News Archive

Wednesday, August 13, 2014 - Real World Metrics: New data analytics lab features Bloomberg financial terminals

Oakland University’s business school has been steadily introducing data analytics into the business curriculum. A significant step is being taken this fall with the opening of the business school’s newest computer lab, a data analytics lab featuring Bloomberg financial terminals.


The lab offers the business school community access to a powerful tool that financial and business professionals across disciplines rely upon for instant access to databases, financial news, company reports, economic statistics, industry research, information from foreign exchange markets and more.


Through course assignments and open lab hours, Oakland business students can use the Bloomberg terminals to develop better analytical skills, make decisions based on real-world data, challenge their own methods of analysis and test their skills with the Bloomberg Essentials Online Training Program (BESS).


Career advantage


Some employers require Bloomberg skills as a prerequisite; others regard it as a distinct advantage, notes Ron Tracy, associate professor of economics.


“Proficiency using Bloomberg is a key attribute we look for when hiring analysts. It is an essential tool for any student interested in a career in investment management or corporate treasury,” says Rob Manilla, FIN ’85, vice president and chief investment officer, Kresge Foundation. “The data available, whether real time or historical, is the basis for formulating ideas, tactics and strategies.  It links to Excel and makes manipulating information a powerful tool to help visualize data and clarify your message.”


Manilla and his team use Bloomberg to help manage the Foundation’s $3.5 billion investment portfolio, which supports nonprofit organizations in arts and culture, community development, the environment, health and human services.


“We model the risks and exposures of our portfolio, price and trade derivatives, back test investment ideas, compare managers and communicate with Wall Street. It provides us real-time information we can use to adjust our portfolio based on the opportunities available in the market,” he says.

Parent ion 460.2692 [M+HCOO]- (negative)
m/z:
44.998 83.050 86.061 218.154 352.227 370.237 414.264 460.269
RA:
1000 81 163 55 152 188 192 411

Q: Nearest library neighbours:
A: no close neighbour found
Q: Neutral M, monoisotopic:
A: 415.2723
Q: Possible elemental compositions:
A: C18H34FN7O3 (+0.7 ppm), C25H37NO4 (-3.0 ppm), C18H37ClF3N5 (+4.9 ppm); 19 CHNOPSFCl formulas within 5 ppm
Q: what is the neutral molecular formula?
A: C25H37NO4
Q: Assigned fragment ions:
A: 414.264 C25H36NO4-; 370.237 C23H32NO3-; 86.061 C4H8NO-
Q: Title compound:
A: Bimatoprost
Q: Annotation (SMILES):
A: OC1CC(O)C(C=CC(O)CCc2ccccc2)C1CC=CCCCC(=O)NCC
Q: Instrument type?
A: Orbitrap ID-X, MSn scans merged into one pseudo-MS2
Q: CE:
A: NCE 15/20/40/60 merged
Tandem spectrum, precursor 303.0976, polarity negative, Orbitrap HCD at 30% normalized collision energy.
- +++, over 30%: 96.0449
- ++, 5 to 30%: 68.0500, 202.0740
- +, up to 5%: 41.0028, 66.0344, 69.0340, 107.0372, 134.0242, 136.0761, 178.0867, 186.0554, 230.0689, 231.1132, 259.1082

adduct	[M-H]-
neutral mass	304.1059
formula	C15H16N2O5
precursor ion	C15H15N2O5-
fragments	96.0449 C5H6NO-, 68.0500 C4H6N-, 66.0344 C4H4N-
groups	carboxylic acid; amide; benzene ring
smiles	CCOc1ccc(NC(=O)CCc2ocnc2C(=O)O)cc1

Professor of Finance J. Austin Murphy is encouraged about the real-world application after he and his students had the opportunity to try the terminals during a trial period last winter.


“For example, students can readily see mutual fund alphas or abnormal risk-adjusted return for the purpose of enabling them to make recommendations or optimal investments,” he says. “Students can also access information on quantitative model valuations of stocks and bonds that would be very difficult to replicate.”


“(The Bloomberg) terminals are absolutely wonderful. To have access to and learn how to use the terminals as a student will give Oakland business students a significant advantage in the job market,” adds William Gross, finance major, who used the terminals during the trial period.


Enhanced teaching and research


Bringing Bloomberg to the Oakland University business school will not only help students, it will also aid in academic research, says Assistant Professor of Accounting Sha Zhao.


“I have a working paper using financial and stock price data from Bloomberg,” says Zhao. “Not like some other data providers, Bloomberg updates data all the time. I believe my research work will benefit a lot from the usage of the database.”


Tracy can also see how students and faculty can leverage this tool. “To teach high-level statistics, or econometrics, I am in need of data sets. Bloomberg will give a huge amount of analysis over time and cross-section analysis,” he says.


For students and research faculty, the addition of this amazing tool gives them a huge advantage in today’s competitive business environment.


By Alice Rhein